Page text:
The Queen/Saulter (at 765 Queen Street East) 416 393-7723, Riverdale (at 370 Broadview Avenue near Gerrard Street) 416 393-7720 and Jones (118 Jones Avenue) 416 393-7715 branches are wheelchair accessible and offer books, films, internet access and community-based programs. Riverdale branch also offers bilingual (Chinese/English) programs.
Hospitals, Clinics and Healthcare:
The nearest hospital is Toronto East General Hospital, at 825 Coxwell Avenueand Sammon Avenue) has an emergency department. 416 461-8272.
Bridgepoint Active Health at (14 St. Mathews Road – Broadview Avenue and Gerrard Street) is newly renovated and focuses exclusively on research, care and teaching for people with complex health conditions. 416-416-8252.
East End Community Health Centre (at 1619 Queen Street East at Coxwell) provides Medical Services, Counselling, Physiotherapy and community programs. 416 778-5858.
Did you know?
The community began as a small village in the 1850s, which grew up around the Toronto Nurseries owned by George Leslie & Sons. Many of Leslieville’s original residents were gardeners who worked for the nurseries or were employed by one of the many factories in the area.
For many years, Eastern Avenue was home to multiple lighting and metal processing plants but since the departure in the last two decades, the area has undergone significant gentrification as the reduction in air pollution has made it much more appealing to young families.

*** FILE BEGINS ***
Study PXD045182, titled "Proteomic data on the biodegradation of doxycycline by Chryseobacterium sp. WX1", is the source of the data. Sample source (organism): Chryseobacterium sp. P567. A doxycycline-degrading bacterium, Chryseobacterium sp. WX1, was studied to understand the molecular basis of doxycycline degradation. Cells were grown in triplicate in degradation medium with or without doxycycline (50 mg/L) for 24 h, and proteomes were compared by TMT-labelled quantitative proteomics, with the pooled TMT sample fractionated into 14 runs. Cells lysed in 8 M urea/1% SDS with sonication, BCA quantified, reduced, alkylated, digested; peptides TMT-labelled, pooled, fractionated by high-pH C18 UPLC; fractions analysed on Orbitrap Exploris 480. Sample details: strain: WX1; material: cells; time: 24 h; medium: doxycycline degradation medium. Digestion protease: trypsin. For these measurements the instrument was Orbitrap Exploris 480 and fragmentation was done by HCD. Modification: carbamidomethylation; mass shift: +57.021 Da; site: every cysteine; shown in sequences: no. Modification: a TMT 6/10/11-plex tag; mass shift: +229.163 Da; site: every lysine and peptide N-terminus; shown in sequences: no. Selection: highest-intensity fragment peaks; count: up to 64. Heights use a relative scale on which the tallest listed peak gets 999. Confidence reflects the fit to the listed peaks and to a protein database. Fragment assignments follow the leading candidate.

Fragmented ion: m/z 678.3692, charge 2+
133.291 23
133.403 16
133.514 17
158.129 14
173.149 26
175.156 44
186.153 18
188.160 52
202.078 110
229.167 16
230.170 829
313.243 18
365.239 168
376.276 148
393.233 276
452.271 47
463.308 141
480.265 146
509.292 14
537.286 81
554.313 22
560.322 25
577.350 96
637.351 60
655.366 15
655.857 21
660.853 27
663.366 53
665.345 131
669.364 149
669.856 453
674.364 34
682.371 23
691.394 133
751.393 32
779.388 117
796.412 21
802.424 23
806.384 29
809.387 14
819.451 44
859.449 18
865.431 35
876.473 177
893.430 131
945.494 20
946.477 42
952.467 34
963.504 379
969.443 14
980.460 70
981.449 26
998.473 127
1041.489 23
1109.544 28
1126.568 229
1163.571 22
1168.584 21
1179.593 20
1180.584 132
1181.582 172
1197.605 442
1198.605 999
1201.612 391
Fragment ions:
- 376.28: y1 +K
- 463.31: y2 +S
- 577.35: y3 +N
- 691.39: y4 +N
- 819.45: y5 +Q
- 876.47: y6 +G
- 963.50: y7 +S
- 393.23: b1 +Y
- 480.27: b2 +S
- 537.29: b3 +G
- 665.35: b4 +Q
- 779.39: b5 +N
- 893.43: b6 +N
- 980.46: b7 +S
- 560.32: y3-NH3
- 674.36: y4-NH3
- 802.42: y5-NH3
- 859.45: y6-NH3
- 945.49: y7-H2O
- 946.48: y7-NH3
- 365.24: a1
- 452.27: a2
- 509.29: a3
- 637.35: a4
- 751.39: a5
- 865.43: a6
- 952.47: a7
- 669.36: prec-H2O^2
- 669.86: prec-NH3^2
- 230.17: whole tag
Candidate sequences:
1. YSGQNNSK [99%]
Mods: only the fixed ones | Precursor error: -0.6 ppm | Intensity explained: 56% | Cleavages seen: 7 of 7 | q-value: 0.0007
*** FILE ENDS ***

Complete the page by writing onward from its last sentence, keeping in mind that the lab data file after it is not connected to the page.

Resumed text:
The Ashbridge Estate on Queen Street west of Coxwell Avenue,is the earliest known home in east Toronto area. It was settled by Sarah Ashbridge, a widow from Pennsylvania, whose family came owned 600 acres in this area. The property was subdivided and sold throughout the years and by 1920s had shrank to two acres. The family remained on the property until 1997 and they became the only family in Toronto’s history to have stayed in the same property for 200+ years.
The Royal Canadian Curling Club is located at Queen St. East on Broadview Avenue. It features six sheets and hosts leagues for about 500 members. The clubhouse was originally built in 1907 by the Royal Canadian Bicycle Club and the ice arena was added in 1929 and activities over the years were cycling, skating, baseball, ice hockey, curling, and even ten-pin bowling. Since 1953, they focus exclusively on curling.
The Opera House (at 735 Queen Street East) is one of the city’s most historic performing venues that opened in 1909 as a vaudeville stage serving the primarily working-class neighbourhood. It was later turned into a cinema (La Plaza Theatre). In the early 1990s, it became The Opera House.
The Broadview Lofts are condos at Broadview and Eastern Avenues originally built in 1914 as the Rexall Pharmacy and Drug Distribution company warehouse. The 2003 redesign kept historic elements like the cage elevators, rooftop water tower, floors and12′ ceilings.
Initially known as the Toronto Baseball Grounds back in 1886, Sunlight Park was the first baseball stadium in Toronto with seating for 2,200. Used for local baseball leagues during the 20th century, it stood west of Broadview Avenue, north of Eastern Avenue, near the Don River. The park’s name originates from the Lever Brothers Sunlight Soap Works which was built behind outfield. The site is now for sale and is slated for redevelopment.